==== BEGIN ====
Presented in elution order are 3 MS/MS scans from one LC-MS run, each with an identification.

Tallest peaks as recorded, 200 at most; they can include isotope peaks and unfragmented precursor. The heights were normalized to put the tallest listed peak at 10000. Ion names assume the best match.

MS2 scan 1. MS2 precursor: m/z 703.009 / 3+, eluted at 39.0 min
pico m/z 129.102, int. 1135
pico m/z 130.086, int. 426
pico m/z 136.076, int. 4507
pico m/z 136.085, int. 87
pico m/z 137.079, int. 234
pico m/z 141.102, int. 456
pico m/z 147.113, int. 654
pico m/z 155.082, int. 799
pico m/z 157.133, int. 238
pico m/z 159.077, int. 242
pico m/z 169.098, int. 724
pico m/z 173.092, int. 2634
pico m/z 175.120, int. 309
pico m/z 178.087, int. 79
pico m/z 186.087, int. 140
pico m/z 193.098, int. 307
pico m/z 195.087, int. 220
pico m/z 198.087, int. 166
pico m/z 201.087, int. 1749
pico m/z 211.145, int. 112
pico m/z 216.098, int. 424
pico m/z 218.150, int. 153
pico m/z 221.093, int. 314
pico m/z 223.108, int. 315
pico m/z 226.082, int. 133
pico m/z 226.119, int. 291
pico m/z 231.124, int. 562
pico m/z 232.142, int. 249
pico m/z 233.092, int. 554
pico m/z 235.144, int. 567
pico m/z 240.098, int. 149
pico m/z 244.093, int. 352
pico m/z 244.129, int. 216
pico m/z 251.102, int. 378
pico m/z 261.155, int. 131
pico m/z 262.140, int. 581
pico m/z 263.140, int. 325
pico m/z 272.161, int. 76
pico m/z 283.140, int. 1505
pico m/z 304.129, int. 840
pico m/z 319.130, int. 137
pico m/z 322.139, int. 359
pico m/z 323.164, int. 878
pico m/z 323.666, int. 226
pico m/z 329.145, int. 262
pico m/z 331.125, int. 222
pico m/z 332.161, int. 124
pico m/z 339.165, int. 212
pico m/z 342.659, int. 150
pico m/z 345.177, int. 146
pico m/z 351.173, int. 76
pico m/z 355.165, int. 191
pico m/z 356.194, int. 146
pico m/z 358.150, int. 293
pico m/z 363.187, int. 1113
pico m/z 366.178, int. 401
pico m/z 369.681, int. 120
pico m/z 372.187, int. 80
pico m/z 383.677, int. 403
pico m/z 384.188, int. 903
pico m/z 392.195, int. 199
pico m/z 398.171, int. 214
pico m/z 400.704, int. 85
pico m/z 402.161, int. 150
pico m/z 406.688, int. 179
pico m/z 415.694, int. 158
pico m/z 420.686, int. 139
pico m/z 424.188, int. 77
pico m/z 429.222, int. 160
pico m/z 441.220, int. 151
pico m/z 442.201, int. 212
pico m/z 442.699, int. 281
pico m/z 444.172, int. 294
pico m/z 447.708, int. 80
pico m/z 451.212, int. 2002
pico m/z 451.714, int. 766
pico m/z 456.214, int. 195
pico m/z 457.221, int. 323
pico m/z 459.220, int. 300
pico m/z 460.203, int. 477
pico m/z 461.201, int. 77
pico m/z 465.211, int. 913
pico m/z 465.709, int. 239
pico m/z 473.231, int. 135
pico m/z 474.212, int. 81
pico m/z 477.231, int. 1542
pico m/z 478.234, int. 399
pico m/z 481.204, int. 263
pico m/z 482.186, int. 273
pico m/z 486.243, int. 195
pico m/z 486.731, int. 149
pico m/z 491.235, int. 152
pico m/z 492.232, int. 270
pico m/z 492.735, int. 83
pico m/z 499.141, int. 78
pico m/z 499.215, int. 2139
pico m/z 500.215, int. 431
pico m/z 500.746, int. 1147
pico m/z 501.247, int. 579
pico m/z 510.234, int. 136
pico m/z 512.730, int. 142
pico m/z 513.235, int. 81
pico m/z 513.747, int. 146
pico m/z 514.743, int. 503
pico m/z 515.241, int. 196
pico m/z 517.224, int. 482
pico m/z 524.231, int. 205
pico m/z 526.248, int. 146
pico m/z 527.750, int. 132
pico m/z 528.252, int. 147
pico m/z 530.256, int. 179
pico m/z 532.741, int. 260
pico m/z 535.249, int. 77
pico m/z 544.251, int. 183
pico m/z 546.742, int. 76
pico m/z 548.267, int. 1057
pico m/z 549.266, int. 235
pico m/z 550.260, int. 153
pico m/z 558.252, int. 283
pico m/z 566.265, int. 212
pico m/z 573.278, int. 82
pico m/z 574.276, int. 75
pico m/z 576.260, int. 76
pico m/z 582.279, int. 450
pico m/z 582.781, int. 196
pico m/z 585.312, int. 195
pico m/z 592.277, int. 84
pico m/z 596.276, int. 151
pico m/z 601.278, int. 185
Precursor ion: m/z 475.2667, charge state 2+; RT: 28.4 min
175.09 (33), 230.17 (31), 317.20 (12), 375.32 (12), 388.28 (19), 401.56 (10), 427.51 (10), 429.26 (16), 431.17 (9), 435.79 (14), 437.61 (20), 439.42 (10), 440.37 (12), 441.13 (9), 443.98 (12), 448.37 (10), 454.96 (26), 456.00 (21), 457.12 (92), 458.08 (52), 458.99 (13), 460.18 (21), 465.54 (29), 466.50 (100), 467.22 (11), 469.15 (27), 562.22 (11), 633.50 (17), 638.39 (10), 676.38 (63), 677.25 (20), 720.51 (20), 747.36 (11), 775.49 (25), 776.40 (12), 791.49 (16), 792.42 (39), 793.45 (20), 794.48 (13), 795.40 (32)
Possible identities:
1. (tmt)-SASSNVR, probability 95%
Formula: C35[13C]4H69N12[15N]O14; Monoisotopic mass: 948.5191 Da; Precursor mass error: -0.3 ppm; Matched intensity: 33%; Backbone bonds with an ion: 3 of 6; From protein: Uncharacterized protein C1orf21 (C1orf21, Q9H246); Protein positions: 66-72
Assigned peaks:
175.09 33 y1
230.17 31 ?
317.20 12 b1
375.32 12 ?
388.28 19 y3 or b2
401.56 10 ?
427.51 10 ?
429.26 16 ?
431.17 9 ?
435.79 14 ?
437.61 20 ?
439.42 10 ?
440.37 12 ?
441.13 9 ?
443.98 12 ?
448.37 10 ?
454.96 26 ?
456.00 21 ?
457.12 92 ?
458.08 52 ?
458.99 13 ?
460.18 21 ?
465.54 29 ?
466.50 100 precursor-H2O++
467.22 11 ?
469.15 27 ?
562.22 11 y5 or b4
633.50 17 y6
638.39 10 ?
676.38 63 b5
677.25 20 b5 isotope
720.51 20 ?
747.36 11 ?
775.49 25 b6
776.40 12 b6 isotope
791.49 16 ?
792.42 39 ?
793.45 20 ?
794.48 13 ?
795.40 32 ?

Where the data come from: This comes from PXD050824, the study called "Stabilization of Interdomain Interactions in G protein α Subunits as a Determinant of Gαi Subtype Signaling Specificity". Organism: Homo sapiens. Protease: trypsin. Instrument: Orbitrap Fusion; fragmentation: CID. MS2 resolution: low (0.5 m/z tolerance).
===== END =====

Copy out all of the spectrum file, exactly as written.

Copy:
Presented in elution order are 3 MS/MS scans from one LC-MS run, each with an identification.

Tallest peaks as recorded, 200 at most; they can include isotope peaks and unfragmented precursor. The heights were normalized to put the tallest listed peak at 10000. Ion names assume the best match.

MS2 scan 1. MS2 precursor: m/z 703.009 / 3+, eluted at 39.0 min
pico m/z 129.102, int. 1135
pico m/z 130.086, int. 426
pico m/z 136.076, int. 4507
pico m/z 136.085, int. 87
pico m/z 137.079, int. 234
pico m/z 141.102, int. 456
pico m/z 147.113, int. 654
pico m/z 155.082, int. 799
pico m/z 157.133, int. 238
pico m/z 159.077, int. 242
pico m/z 169.098, int. 724
pico m/z 173.092, int. 2634
pico m/z 175.120, int. 309
pico m/z 178.087, int. 79
pico m/z 186.087, int. 140
pico m/z 193.098, int. 307
pico m/z 195.087, int. 220
pico m/z 198.087, int. 166
pico m/z 201.087, int. 1749
pico m/z 211.145, int. 112
pico m/z 216.098, int. 424
pico m/z 218.150, int. 153
pico m/z 221.093, int. 314
pico m/z 223.108, int. 315
pico m/z 226.082, int. 133
pico m/z 226.119, int. 291
pico m/z 231.124, int. 562
pico m/z 232.142, int. 249
pico m/z 233.092, int. 554
pico m/z 235.144, int. 567
pico m/z 240.098, int. 149
pico m/z 244.093, int. 352
pico m/z 244.129, int. 216
pico m/z 251.102, int. 378
pico m/z 261.155, int. 131
pico m/z 262.140, int. 581
pico m/z 263.140, int. 325
pico m/z 272.161, int. 76
pico m/z 283.140, int. 1505
pico m/z 304.129, int. 840
pico m/z 319.130, int. 137
pico m/z 322.139, int. 359
pico m/z 323.164, int. 878
pico m/z 323.666, int. 226
pico m/z 329.145, int. 262
pico m/z 331.125, int. 222
pico m/z 332.161, int. 124
pico m/z 339.165, int. 212
pico m/z 342.659, int. 150
pico m/z 345.177, int. 146
pico m/z 351.173, int. 76
pico m/z 355.165, int. 191
pico m/z 356.194, int. 146
pico m/z 358.150, int. 293
pico m/z 363.187, int. 1113
pico m/z 366.178, int. 401
pico m/z 369.681, int. 120
pico m/z 372.187, int. 80
pico m/z 383.677, int. 403
pico m/z 384.188, int. 903
pico m/z 392.195, int. 199
pico m/z 398.171, int. 214
pico m/z 400.704, int. 85
pico m/z 402.161, int. 150
pico m/z 406.688, int. 179
pico m/z 415.694, int. 158
pico m/z 420.686, int. 139
pico m/z 424.188, int. 77
pico m/z 429.222, int. 160
pico m/z 441.220, int. 151
pico m/z 442.201, int. 212
pico m/z 442.699, int. 281
pico m/z 444.172, int. 294
pico m/z 447.708, int. 80
pico m/z 451.212, int. 2002
pico m/z 451.714, int. 766
pico m/z 456.214, int. 195
pico m/z 457.221, int. 323
pico m/z 459.220, int. 300
pico m/z 460.203, int. 477
pico m/z 461.201, int. 77
pico m/z 465.211, int. 913
pico m/z 465.709, int. 239
pico m/z 473.231, int. 135
pico m/z 474.212, int. 81
pico m/z 477.231, int. 1542
pico m/z 478.234, int. 399
pico m/z 481.204, int. 263
pico m/z 482.186, int. 273
pico m/z 486.243, int. 195
pico m/z 486.731, int. 149
pico m/z 491.235, int. 152
pico m/z 492.232, int. 270
pico m/z 492.735, int. 83
pico m/z 499.141, int. 78
pico m/z 499.215, int. 2139
pico m/z 500.215, int. 431
pico m/z 500.746, int. 1147
pico m/z 501.247, int. 579
pico m/z 510.234, int. 136
pico m/z 512.730, int. 142
pico m/z 513.235, int. 81
pico m/z 513.747, int. 146
pico m/z 514.743, int. 503
pico m/z 515.241, int. 196
pico m/z 517.224, int. 482
pico m/z 524.231, int. 205
pico m/z 526.248, int. 146
pico m/z 527.750, int. 132
pico m/z 528.252, int. 147
pico m/z 530.256, int. 179
pico m/z 532.741, int. 260
pico m/z 535.249, int. 77
pico m/z 544.251, int. 183
pico m/z 546.742, int. 76
pico m/z 548.267, int. 1057
pico m/z 549.266, int. 235
pico m/z 550.260, int. 153
pico m/z 558.252, int. 283
pico m/z 566.265, int. 212
pico m/z 573.278, int. 82
pico m/z 574.276, int. 75
pico m/z 576.260, int. 76
pico m/z 582.279, int. 450
pico m/z 582.781, int. 196
pico m/z 585.312, int. 195
pico m/z 592.277, int. 84
pico m/z 596.276, int. 151
pico m/z 601.278, int. 185
Precursor ion: m/z 475.2667, charge state 2+; RT: 28.4 min
175.09 (33), 230.17 (31), 317.20 (12), 375.32 (12), 388.28 (19), 401.56 (10), 427.51 (10), 429.26 (16), 431.17 (9), 435.79 (14), 437.61 (20), 439.42 (10), 440.37 (12), 441.13 (9), 443.98 (12), 448.37 (10), 454.96 (26), 456.00 (21), 457.12 (92), 458.08 (52), 458.99 (13), 460.18 (21), 465.54 (29), 466.50 (100), 467.22 (11), 469.15 (27), 562.22 (11), 633.50 (17), 638.39 (10), 676.38 (63), 677.25 (20), 720.51 (20), 747.36 (11), 775.49 (25), 776.40 (12), 791.49 (16), 792.42 (39), 793.45 (20), 794.48 (13), 795.40 (32)
Possible identities:
1. (tmt)-SASSNVR, probability 95%
Formula: C35[13C]4H69N12[15N]O14; Monoisotopic mass: 948.5191 Da; Precursor mass error: -0.3 ppm; Matched intensity: 33%; Backbone bonds with an ion: 3 of 6; From protein: Uncharacterized protein C1orf21 (C1orf21, Q9H246); Protein positions: 66-72
Assigned peaks:
175.09 33 y1
230.17 31 ?
317.20 12 b1
375.32 12 ?
388.28 19 y3 or b2
401.56 10 ?
427.51 10 ?
429.26 16 ?
431.17 9 ?
435.79 14 ?
437.61 20 ?
439.42 10 ?
440.37 12 ?
441.13 9 ?
443.98 12 ?
448.37 10 ?
454.96 26 ?
456.00 21 ?
457.12 92 ?
458.08 52 ?
458.99 13 ?
460.18 21 ?
465.54 29 ?
466.50 100 precursor-H2O++
467.22 11 ?
469.15 27 ?
562.22 11 y5 or b4
633.50 17 y6
638.39 10 ?
676.38 63 b5
677.25 20 b5 isotope
720.51 20 ?
747.36 11 ?
775.49 25 b6
776.40 12 b6 isotope
791.49 16 ?
792.42 39 ?
793.45 20 ?
794.48 13 ?
795.40 32 ?

Where the data come from: This comes from PXD050824, the study called "Stabilization of Interdomain Interactions in G protein α Subunits as a Determinant of Gαi Subtype Signaling Specificity". Organism: Homo sapiens. Protease: trypsin. Instrument: Orbitrap Fusion; fragmentation: CID. MS2 resolution: low (0.5 m/z tolerance).